FRC Private School

So this came up in another topic I have made recently. What if a team was part of a private school dedicated to FRC? They either start earlier or have an elective class for FRC that starts during competition season so that students don’t need to worry about school, and mentors don’t have to miss work because they technically aren’t missing anything (assuming all the mentors of the team are also teachers at the school). I have heard that some teams have done something similar in the past, but has it ever been done to this level?

We kind of do this? Our mentors are almost all teachers and we have an optional engineering elective so we can work on the robot during school.


something something 1717


uh not sure about dropping all school work but my school has a class called Honors Robotics and Engineering (1 and 2 so you can take it for up to two years) and all you do in it is FRC. Theres a few kids who don’t do FRC and do their own projects but the VAAAST majority of the people who take the class just do FRC. Then after you complete HRE 1 and 2 you can become a student mentor/teachers assisstant in senior or junior year but its basically the same thing as taking the class cuz ur still just doing FRC. It lets you spend some class time on FRC, but the majority of the work is still done afterschool and on weekends.


Similar to @usymmij , my school will now have a Robotics class you can take. Our school also has multiple PLTW classes, but they aren’t FRC based. Our new robotics class will be taught by our coach, and will be open to all grade levels in our high school (9-12). The main focus of the class will be FTC, but for the robotics team members, it’ll basically be a 40 minute period in the day where they can work on our FRC robot.

While not a private school, our friends on 3405 just changed their school curriculum so that all of their career and technical courses are centered on their FRC team. For instance, all of their graphic design classes will focus around the team logo and apparel. I’m really excited to see how it turns out for them.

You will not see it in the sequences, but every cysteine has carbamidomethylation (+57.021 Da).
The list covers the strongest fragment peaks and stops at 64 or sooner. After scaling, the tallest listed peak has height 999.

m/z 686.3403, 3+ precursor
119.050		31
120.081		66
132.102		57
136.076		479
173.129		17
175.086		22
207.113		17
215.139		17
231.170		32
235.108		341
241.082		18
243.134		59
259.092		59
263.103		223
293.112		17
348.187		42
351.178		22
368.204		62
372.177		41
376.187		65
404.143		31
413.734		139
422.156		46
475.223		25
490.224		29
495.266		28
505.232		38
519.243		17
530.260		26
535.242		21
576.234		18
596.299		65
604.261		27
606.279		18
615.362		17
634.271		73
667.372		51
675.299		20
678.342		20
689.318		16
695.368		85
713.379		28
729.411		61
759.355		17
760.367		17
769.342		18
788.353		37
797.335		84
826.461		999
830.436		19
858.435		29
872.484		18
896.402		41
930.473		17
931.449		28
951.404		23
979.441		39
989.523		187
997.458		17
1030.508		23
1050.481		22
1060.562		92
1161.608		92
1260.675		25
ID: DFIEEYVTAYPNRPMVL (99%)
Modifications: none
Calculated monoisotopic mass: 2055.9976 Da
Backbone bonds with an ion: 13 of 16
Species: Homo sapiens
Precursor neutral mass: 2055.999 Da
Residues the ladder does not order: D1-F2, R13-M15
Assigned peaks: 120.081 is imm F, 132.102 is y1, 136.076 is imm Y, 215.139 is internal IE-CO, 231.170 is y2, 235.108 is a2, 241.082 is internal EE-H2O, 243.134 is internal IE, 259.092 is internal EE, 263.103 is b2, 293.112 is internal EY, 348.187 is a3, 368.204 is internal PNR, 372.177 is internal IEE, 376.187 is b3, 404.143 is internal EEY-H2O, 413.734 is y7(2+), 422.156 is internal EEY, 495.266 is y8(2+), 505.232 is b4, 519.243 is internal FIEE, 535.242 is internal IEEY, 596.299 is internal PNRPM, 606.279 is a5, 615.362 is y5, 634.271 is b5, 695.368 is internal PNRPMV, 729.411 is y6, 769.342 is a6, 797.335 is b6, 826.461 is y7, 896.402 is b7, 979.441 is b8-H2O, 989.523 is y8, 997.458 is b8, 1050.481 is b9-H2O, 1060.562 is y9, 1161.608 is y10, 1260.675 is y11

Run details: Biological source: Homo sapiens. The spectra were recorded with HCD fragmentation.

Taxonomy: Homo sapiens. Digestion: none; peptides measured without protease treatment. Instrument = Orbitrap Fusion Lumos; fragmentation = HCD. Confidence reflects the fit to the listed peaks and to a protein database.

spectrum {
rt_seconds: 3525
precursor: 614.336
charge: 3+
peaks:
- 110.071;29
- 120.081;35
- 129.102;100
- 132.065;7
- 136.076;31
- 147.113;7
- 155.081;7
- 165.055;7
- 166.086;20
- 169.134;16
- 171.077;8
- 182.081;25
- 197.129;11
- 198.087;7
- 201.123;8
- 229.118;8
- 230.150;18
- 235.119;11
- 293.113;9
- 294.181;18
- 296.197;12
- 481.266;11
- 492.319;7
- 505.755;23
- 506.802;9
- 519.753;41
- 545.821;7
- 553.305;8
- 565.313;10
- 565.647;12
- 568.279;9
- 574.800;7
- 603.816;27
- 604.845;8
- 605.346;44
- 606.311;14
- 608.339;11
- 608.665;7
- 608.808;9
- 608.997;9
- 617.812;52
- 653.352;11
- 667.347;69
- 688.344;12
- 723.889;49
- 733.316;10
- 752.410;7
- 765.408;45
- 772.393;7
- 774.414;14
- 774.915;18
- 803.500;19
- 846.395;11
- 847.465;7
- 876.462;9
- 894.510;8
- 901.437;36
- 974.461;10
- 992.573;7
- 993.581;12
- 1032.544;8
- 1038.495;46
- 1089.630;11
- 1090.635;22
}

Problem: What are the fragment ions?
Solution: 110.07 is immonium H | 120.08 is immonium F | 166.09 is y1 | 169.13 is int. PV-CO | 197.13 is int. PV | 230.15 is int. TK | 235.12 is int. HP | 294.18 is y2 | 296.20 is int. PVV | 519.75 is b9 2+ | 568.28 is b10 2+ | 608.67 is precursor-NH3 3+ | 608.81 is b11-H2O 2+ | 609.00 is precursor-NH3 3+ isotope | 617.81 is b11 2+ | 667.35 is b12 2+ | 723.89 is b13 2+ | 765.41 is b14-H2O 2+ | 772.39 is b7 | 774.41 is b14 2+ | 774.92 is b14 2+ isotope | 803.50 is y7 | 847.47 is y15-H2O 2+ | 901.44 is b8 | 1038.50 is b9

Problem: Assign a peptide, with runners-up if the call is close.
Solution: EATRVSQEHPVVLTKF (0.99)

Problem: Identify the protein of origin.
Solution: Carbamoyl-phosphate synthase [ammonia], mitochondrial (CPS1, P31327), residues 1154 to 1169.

As other posters have alluded to, varying degrees of this is not unheard of. Many teams will still employ outside mentors, but private and even public schools building FRC into their engineering curriculum is something that many teams do take advantage of. I know when I visited 1538 in 2013, their students had significant class time dedicated to FRC during build season.

We’re a private school, but have no classes or credits from Robotics whatsoever. All meetings happen after school and over weekends. Our mentors are a teacher and a professional engineer, who comes after work to help us out. Making it an elective would be awesome!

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Yeah, we’re an after school club too. I know some teams do get credit for robotics, but we don’t. The only reason we are going to have a Robotics class is because our coach went to the school about it, and even then, if you’re in the “club” and not the class, it doesn’t count.

This sounds like what a number of home-school alliances are rumored to do. During build season, all of the math and science curriculum revolves around the robot, plus English can work on certain award writing.

Pretty sure 610 is kinda like that.

1515 has a class. I think they just spend time working on the bot. Having it has a class in my opinion should not change much other than extra time. Having it as a class might allow for more time but then again 1717 used to exsist.